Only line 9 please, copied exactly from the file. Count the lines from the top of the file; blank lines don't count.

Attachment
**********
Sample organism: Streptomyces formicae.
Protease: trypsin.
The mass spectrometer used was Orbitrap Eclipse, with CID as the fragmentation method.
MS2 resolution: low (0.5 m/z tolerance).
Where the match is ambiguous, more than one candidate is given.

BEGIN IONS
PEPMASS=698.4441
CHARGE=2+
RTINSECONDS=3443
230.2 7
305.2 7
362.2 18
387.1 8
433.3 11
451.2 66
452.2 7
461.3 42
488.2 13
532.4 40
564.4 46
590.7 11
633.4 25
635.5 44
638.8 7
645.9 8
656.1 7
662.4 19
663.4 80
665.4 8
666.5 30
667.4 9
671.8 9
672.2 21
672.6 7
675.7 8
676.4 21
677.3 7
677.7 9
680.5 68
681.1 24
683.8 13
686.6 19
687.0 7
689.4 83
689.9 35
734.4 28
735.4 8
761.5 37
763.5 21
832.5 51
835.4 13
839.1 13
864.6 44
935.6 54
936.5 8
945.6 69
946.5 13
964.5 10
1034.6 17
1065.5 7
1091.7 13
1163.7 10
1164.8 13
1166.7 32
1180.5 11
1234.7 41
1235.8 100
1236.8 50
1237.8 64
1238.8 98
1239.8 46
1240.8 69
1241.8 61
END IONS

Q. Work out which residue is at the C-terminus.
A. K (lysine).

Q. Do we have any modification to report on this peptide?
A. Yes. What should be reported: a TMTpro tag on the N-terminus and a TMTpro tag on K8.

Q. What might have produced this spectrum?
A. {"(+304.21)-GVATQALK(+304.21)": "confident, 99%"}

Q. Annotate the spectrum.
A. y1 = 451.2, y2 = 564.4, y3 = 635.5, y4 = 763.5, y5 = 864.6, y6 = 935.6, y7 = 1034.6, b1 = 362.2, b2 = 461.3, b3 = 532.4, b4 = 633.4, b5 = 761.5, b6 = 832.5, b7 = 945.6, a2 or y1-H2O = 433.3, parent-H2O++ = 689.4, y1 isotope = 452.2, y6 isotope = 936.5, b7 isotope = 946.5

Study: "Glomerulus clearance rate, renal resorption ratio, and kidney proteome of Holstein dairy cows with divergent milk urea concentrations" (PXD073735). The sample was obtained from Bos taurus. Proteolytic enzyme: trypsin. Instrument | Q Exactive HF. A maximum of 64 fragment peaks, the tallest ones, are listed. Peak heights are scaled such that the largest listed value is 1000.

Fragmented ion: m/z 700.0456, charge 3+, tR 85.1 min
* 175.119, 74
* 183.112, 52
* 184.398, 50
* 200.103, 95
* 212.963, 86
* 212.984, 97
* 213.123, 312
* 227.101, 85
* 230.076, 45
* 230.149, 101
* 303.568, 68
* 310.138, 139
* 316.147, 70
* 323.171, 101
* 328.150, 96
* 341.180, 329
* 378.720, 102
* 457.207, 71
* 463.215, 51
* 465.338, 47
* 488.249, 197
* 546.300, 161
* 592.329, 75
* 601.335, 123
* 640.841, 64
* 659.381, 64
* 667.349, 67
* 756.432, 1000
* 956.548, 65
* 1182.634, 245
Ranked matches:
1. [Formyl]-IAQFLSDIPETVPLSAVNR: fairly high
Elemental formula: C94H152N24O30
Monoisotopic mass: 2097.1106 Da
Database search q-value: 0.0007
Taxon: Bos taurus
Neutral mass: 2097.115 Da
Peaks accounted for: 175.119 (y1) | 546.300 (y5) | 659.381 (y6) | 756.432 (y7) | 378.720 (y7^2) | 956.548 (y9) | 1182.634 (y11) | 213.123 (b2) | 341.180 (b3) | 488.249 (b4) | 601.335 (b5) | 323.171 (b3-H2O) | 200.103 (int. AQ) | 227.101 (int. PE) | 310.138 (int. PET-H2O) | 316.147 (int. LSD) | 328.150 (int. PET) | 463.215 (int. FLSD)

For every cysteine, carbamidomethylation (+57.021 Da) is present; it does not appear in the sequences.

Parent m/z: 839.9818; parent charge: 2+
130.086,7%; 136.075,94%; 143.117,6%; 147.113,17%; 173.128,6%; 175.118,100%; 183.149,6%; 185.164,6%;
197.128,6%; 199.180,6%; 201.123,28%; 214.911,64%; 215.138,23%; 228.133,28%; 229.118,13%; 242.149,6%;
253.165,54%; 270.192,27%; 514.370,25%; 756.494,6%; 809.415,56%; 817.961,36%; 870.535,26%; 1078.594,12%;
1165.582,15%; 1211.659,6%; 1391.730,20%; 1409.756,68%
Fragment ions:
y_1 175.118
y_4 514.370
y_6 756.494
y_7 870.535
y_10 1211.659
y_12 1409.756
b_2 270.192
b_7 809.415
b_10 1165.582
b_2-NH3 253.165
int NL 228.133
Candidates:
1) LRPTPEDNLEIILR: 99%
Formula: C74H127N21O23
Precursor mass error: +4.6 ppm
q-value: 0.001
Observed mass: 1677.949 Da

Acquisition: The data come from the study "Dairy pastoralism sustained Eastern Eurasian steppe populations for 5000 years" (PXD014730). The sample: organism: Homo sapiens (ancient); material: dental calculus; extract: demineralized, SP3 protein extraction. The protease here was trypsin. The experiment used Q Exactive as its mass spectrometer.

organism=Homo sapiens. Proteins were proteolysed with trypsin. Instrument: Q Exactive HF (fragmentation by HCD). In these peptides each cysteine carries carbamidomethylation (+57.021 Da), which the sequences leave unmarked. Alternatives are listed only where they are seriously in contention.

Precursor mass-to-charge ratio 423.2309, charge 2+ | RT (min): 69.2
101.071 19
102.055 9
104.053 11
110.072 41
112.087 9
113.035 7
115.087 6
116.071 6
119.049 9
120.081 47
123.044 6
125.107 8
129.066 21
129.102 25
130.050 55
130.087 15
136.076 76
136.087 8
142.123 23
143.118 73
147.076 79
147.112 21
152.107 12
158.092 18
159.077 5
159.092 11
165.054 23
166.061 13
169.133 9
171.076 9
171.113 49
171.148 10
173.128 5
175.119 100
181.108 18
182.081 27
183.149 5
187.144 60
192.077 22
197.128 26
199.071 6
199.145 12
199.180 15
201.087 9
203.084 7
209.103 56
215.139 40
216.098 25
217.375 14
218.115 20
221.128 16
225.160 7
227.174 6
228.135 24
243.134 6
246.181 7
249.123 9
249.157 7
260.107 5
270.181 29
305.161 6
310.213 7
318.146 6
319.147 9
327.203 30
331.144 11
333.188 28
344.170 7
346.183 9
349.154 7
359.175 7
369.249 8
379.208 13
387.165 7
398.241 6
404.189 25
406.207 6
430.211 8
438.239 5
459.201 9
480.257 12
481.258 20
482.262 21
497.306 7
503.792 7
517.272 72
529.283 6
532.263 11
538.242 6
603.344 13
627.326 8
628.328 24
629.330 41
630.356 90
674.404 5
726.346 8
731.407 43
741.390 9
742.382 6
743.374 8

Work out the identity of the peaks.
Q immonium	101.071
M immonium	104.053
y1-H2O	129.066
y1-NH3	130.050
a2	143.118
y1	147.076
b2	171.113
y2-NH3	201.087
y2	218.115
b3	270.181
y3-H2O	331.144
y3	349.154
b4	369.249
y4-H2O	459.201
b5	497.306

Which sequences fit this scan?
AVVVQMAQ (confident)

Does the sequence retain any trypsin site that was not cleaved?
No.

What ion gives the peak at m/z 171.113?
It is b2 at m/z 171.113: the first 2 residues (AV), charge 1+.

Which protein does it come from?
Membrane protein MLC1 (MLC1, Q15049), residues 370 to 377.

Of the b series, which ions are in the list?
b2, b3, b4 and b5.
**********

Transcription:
RTINSECONDS=3443